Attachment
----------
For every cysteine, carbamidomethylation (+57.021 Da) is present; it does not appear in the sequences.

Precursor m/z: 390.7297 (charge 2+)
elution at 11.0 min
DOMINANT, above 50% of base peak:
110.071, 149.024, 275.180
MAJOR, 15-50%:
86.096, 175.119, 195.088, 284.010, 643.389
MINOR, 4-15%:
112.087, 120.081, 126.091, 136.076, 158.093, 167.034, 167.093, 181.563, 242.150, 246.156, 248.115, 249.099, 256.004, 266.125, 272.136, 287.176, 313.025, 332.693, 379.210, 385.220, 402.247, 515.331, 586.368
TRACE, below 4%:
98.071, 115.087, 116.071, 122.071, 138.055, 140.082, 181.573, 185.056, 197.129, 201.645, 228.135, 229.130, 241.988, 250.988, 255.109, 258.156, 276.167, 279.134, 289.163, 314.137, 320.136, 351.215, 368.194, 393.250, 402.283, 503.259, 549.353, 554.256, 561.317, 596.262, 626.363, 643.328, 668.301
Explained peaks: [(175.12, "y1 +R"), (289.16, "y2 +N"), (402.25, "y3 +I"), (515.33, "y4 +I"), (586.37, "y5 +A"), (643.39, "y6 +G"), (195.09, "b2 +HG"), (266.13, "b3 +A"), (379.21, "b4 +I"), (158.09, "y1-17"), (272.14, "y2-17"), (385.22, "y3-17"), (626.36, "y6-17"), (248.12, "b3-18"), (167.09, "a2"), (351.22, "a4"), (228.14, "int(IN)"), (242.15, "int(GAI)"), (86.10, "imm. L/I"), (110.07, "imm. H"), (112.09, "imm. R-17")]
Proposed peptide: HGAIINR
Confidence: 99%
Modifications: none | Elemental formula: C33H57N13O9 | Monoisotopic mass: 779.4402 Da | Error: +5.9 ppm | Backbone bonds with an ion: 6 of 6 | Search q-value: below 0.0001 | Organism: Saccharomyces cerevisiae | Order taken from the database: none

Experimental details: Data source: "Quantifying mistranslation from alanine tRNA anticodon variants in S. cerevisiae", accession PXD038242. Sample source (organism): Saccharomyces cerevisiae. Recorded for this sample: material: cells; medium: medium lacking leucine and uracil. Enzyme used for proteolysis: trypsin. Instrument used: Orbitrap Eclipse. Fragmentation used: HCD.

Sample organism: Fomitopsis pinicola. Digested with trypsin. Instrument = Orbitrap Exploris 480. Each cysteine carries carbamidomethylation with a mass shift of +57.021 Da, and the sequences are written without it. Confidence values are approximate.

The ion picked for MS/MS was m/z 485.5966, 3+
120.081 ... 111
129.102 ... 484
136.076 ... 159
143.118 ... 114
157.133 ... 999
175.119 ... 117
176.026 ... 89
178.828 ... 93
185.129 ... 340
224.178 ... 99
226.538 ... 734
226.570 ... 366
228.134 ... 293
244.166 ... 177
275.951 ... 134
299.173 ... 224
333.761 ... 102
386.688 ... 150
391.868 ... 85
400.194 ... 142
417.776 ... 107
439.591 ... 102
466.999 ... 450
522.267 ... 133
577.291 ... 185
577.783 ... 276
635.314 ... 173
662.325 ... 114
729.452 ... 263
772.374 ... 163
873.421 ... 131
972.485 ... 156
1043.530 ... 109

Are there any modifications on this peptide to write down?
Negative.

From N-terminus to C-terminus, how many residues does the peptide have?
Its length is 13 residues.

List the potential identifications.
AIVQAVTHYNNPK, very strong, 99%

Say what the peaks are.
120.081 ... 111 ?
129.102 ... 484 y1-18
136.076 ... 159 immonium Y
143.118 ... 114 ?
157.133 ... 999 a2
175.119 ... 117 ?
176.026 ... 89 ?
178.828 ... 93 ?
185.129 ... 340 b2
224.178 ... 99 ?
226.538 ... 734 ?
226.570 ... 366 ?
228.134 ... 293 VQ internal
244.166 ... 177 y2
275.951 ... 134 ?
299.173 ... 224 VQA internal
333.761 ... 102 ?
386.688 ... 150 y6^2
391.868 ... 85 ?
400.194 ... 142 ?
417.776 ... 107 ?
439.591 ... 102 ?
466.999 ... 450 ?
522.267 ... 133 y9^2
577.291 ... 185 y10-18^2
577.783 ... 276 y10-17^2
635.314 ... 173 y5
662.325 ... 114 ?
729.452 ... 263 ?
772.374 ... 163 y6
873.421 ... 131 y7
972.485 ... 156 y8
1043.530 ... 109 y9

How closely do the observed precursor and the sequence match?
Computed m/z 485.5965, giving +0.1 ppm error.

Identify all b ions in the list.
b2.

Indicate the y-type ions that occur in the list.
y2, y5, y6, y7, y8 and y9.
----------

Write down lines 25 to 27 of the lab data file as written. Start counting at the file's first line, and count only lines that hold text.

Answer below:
176.026 ... 89
178.828 ... 93
185.129 ... 340